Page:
and publish from their particular institutions and peers, which doesn’t always lead to truly novel research proposals; (2)Current criteria used by funding agencies may exclude more deserving research proposals due to grant requirements; and (3)Grants are allocated to researchers for studies which are too similar to existing research; therefore, they provide no new insight to the current body of knowledge in the their respective fields.

Research is important for developing directed and successful intervention. Therefore, the quality of studies and subsequent publications are paramount to the future direction of public health.

Pressure to Publish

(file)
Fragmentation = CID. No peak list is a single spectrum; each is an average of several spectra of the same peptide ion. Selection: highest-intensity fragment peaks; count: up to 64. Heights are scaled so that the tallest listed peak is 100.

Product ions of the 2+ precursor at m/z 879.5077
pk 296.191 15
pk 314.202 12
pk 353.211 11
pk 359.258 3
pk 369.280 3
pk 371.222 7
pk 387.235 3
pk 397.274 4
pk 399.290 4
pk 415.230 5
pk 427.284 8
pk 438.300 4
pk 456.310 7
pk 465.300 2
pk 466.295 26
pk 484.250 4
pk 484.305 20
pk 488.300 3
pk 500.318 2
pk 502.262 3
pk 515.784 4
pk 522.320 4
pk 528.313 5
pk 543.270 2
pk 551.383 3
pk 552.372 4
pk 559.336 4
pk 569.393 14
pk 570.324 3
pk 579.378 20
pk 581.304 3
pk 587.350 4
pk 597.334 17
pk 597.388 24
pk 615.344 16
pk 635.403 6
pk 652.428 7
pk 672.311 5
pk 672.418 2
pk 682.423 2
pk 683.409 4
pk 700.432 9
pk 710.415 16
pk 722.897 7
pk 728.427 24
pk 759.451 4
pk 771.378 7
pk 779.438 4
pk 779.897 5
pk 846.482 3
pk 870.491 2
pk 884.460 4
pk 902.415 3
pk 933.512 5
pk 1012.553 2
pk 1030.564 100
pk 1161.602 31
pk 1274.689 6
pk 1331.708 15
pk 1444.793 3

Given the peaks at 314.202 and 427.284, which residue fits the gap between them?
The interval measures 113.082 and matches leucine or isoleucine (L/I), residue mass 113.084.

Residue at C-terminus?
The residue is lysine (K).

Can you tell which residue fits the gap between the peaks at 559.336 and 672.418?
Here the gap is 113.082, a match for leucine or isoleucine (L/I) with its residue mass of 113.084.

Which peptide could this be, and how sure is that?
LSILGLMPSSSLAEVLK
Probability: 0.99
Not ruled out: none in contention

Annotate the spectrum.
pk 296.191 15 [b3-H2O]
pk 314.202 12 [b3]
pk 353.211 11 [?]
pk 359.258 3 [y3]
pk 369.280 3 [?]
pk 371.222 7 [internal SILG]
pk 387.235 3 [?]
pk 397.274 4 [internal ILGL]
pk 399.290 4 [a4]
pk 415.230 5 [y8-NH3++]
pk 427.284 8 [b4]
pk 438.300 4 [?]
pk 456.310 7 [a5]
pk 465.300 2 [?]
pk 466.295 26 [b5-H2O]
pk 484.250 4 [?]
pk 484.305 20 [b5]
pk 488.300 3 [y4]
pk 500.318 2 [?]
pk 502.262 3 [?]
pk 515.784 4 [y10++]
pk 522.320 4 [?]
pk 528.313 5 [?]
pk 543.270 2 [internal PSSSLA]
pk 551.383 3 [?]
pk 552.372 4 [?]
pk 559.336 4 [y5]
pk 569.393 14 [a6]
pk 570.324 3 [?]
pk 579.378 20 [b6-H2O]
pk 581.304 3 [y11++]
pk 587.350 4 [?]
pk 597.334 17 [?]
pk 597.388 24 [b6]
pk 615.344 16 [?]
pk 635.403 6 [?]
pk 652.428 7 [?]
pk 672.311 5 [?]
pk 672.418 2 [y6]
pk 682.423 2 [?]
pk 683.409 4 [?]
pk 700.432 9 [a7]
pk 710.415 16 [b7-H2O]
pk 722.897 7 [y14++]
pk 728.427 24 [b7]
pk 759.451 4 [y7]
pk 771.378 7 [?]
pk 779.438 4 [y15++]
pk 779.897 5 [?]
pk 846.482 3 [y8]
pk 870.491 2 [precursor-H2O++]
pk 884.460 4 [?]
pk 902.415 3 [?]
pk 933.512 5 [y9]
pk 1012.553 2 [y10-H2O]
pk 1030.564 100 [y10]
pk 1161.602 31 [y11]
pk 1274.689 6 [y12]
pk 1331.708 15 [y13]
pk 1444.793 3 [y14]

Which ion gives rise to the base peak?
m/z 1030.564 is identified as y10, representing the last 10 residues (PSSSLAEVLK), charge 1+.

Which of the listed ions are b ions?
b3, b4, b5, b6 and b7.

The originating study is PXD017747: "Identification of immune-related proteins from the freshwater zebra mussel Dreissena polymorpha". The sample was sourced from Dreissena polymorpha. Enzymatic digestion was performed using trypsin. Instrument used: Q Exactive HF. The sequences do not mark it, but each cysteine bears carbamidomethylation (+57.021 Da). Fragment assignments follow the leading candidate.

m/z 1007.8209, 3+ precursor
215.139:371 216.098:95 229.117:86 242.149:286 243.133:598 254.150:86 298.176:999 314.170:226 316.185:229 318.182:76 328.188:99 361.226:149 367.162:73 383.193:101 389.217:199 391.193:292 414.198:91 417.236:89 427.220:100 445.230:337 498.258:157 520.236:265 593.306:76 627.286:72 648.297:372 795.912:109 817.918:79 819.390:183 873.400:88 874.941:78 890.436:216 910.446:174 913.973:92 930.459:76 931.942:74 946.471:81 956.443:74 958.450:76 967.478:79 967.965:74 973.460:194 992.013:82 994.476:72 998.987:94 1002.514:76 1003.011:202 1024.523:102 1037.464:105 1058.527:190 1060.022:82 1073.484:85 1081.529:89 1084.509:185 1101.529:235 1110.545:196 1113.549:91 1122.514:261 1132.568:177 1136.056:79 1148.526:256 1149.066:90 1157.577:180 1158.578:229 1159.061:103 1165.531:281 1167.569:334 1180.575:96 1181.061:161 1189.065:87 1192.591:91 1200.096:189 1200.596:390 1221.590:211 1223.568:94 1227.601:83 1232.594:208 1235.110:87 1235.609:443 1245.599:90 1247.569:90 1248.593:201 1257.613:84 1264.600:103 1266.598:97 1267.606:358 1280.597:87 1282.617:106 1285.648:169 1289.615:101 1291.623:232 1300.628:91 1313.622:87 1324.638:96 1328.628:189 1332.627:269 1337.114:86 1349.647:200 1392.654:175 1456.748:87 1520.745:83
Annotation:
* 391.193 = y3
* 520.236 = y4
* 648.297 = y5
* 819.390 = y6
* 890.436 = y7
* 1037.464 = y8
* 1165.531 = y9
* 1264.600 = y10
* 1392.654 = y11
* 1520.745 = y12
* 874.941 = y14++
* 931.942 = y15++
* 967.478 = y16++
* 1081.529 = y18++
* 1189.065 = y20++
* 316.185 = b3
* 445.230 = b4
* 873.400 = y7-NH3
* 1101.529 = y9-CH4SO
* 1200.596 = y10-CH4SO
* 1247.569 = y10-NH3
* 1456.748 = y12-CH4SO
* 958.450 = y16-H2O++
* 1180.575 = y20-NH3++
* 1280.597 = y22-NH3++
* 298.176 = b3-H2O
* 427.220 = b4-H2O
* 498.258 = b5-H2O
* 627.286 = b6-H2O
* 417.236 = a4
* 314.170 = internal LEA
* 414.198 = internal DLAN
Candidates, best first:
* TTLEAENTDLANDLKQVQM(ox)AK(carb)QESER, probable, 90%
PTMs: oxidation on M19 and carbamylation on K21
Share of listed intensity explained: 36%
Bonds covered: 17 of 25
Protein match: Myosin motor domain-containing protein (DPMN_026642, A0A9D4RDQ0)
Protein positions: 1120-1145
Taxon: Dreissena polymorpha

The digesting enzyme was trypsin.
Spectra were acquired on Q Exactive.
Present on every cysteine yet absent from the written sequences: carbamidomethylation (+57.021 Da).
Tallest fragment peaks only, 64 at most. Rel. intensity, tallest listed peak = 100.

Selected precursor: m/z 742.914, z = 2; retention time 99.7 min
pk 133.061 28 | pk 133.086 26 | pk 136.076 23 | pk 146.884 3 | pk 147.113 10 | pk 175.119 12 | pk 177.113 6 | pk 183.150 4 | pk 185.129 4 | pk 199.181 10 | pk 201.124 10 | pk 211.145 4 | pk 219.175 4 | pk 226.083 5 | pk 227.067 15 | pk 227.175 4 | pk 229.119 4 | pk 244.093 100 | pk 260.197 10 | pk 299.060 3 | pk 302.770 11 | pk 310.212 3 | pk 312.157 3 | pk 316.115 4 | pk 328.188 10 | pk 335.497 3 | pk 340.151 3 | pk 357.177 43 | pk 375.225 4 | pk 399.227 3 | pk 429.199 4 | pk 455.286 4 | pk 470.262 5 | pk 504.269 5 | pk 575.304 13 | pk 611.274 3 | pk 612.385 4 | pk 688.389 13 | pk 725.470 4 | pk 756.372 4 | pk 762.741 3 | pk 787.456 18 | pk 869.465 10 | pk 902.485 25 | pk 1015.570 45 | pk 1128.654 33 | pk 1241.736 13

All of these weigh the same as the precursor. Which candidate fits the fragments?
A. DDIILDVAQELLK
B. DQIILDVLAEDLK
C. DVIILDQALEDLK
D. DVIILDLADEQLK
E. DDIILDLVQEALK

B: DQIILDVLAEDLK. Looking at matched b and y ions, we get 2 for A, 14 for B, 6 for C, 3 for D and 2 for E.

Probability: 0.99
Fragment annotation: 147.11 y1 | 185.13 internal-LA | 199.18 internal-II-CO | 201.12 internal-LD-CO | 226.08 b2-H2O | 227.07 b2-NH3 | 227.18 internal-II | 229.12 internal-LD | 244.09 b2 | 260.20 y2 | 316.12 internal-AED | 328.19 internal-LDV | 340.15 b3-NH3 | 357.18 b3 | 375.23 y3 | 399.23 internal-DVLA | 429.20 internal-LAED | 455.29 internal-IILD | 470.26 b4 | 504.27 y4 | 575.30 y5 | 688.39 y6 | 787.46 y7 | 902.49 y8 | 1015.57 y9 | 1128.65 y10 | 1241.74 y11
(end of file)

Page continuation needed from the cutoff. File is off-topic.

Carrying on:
The pressure to publish is very real in the world of academia. The term “publish or perish” is an all too familiar cliché proving this very point. Professors must often publish works in order to obtain tenure at their academic institutions. Even graduate students in certain fields may be urged to publish in order to be competitive in the job market. This is a problem because this pressure may lead to hastily done, mediocre research, which isn’t relevant to real world interventions (Fox, 1983). In order to address this all too prevalent situation it is necessary to find out what might be driving this behavior.